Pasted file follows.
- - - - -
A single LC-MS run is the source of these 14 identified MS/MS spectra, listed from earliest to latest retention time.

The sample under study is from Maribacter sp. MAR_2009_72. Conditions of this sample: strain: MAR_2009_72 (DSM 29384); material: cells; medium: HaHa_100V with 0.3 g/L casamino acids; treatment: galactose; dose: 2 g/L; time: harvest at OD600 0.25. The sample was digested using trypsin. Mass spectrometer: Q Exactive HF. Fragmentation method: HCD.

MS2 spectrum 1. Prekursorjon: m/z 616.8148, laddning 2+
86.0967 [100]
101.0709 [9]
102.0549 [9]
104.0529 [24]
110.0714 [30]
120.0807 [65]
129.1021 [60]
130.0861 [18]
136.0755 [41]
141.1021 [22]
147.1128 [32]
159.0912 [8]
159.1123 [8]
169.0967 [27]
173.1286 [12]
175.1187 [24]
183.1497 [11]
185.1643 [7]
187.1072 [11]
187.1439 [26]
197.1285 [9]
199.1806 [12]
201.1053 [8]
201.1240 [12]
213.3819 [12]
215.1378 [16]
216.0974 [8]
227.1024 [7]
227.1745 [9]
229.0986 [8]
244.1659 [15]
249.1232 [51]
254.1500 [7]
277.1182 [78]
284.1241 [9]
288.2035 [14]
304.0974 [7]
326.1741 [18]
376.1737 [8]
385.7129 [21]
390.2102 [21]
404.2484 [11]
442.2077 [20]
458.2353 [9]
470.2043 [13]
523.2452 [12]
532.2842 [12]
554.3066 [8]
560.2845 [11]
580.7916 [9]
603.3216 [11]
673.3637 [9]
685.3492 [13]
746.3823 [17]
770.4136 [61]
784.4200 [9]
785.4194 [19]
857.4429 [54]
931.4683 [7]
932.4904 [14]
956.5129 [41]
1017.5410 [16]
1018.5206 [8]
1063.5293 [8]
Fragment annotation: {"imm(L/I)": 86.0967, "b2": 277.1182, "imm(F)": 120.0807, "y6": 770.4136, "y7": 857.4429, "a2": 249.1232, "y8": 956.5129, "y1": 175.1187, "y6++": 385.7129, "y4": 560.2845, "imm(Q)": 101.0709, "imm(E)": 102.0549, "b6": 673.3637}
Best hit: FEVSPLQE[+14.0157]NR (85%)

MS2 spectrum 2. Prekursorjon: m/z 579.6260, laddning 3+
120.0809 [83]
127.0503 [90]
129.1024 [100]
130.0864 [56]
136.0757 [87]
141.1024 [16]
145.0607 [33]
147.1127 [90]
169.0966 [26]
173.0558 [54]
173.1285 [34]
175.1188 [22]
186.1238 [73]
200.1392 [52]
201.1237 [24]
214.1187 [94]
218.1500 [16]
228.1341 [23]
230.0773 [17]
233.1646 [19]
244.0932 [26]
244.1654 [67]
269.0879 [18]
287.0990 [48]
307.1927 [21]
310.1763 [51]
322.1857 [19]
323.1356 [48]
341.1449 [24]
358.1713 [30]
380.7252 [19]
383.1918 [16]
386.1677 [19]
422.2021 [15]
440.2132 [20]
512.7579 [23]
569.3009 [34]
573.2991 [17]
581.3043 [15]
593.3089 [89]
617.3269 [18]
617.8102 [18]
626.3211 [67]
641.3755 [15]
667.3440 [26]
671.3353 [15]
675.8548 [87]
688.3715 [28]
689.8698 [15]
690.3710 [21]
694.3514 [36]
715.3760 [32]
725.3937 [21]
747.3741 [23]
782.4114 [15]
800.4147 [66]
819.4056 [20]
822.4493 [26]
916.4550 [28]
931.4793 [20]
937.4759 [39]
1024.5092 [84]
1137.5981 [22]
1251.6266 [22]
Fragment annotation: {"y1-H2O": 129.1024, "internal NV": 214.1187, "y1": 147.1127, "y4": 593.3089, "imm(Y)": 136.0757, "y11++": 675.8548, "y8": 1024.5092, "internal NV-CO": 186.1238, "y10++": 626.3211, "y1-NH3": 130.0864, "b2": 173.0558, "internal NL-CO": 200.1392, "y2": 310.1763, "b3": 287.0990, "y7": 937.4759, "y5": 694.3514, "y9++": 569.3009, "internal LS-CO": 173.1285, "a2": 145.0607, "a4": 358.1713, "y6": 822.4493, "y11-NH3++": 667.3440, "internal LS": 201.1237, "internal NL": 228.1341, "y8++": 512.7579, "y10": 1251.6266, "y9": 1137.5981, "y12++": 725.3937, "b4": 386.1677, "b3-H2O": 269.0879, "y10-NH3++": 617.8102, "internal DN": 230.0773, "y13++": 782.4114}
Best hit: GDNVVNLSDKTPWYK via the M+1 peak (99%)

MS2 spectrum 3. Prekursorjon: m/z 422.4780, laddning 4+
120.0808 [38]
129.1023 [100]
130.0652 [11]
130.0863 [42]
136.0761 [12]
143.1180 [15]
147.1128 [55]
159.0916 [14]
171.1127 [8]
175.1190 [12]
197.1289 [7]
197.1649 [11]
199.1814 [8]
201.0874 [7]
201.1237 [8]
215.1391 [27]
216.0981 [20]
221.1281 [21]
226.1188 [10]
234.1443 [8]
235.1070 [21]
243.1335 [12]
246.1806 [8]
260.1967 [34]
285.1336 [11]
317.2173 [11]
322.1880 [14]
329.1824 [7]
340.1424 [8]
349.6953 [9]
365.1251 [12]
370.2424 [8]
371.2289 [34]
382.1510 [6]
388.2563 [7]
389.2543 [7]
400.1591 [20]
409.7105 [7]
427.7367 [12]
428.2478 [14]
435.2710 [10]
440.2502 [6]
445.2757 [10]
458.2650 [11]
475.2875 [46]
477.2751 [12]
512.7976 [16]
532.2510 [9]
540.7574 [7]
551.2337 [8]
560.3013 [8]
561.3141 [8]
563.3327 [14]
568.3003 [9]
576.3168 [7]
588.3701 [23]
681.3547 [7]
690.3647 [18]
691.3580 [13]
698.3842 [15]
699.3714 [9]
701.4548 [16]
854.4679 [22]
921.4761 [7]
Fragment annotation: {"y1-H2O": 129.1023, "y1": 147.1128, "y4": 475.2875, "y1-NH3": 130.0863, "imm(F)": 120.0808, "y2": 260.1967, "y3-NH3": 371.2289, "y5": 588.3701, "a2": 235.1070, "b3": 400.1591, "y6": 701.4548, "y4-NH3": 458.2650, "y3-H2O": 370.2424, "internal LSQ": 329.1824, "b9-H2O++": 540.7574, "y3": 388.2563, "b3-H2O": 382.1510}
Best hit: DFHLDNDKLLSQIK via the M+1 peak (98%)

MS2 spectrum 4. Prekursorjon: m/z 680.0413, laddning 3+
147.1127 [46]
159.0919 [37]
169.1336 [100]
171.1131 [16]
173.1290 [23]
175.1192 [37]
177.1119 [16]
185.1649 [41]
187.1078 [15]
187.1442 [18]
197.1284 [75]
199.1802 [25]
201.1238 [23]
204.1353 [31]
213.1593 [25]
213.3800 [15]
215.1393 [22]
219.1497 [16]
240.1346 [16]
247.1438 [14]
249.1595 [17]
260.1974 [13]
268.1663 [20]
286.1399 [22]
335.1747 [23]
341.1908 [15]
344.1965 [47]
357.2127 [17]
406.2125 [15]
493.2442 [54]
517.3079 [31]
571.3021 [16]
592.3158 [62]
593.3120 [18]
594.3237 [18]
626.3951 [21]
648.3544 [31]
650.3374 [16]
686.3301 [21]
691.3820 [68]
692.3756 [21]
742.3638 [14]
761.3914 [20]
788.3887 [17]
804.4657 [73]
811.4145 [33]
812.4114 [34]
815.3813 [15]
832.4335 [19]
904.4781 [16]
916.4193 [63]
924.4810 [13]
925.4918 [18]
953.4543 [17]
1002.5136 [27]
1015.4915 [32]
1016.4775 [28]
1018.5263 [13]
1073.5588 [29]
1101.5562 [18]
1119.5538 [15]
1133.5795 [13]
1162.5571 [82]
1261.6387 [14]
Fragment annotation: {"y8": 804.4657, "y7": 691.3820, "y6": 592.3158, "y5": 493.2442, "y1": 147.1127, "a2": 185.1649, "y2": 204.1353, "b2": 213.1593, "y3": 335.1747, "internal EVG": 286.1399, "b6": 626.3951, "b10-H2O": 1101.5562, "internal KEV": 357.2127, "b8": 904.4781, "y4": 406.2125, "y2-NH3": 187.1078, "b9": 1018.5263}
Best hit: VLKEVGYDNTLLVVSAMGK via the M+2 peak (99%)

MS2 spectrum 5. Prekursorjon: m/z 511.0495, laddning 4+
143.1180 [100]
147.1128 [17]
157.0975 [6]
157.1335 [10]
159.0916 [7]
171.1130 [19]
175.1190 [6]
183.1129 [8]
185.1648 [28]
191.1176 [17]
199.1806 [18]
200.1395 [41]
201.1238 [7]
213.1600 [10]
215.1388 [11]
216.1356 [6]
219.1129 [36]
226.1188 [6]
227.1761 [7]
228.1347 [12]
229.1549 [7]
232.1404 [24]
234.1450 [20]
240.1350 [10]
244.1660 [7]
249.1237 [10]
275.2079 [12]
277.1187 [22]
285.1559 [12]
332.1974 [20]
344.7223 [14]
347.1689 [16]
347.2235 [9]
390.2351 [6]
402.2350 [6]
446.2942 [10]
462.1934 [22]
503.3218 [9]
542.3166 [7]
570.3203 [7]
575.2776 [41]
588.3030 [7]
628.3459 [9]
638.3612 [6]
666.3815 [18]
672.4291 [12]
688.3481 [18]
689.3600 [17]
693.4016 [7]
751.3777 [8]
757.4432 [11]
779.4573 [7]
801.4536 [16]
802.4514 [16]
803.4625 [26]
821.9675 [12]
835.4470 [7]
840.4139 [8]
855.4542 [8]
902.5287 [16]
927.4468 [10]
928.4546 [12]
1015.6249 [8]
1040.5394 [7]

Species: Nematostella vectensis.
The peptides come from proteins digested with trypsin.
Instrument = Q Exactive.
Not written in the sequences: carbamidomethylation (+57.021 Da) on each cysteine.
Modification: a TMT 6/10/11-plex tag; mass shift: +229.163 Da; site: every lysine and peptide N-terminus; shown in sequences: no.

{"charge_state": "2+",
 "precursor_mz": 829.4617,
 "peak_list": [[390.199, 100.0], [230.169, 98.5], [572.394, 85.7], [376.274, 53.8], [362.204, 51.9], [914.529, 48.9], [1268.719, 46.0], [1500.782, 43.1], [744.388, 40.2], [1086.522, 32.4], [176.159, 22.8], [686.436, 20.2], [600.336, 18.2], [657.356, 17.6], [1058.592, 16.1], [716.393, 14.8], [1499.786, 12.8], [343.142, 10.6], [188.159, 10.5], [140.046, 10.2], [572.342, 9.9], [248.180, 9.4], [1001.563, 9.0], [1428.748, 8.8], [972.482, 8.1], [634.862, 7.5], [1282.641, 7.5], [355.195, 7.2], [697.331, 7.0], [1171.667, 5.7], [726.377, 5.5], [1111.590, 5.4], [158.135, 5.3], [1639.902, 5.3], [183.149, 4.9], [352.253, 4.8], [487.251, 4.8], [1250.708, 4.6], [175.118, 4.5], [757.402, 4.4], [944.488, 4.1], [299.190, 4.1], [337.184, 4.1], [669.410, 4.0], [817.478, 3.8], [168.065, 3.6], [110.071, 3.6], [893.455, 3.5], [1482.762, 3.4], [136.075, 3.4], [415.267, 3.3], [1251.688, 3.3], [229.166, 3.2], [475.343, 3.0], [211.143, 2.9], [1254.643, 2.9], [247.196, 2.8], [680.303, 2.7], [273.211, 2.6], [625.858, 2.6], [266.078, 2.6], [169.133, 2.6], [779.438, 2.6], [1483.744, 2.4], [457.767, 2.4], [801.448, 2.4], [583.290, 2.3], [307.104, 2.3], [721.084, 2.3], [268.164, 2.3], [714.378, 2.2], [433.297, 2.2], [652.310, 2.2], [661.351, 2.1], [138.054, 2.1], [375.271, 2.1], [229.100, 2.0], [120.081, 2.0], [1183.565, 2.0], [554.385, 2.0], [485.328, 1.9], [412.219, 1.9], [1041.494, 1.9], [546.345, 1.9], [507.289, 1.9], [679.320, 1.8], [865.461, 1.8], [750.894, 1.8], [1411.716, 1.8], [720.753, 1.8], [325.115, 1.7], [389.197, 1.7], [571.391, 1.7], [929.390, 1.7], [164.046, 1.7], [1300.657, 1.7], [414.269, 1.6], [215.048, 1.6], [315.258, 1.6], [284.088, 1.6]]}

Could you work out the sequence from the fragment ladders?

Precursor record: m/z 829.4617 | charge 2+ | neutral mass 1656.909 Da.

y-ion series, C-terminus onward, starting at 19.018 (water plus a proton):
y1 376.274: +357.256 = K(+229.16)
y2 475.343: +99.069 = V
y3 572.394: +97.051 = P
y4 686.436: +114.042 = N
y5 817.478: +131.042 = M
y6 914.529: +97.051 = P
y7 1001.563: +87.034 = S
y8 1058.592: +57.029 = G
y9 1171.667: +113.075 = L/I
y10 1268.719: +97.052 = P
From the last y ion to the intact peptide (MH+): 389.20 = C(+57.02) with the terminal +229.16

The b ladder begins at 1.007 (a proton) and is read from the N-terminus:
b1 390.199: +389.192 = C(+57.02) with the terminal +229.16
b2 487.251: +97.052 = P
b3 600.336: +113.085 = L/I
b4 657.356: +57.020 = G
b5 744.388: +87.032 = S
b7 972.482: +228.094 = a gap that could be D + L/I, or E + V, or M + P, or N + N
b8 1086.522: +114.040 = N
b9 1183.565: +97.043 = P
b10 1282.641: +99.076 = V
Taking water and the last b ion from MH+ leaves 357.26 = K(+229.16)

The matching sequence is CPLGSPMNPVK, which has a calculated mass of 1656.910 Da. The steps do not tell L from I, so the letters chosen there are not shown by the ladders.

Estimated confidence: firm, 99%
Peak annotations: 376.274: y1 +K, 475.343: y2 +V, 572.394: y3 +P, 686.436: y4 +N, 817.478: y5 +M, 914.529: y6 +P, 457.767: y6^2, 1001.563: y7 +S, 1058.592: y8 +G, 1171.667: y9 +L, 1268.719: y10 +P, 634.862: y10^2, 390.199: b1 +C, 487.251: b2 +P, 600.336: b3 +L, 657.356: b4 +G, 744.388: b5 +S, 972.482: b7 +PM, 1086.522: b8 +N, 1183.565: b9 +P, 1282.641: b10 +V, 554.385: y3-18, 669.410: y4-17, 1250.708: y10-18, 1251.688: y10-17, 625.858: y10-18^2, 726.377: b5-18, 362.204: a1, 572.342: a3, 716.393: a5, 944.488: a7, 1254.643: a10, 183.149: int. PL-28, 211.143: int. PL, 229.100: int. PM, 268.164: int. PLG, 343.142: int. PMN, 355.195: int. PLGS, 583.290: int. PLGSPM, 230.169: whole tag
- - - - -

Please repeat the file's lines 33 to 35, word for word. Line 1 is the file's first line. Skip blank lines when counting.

229.0986 [8]
244.1659 [15]
249.1232 [51]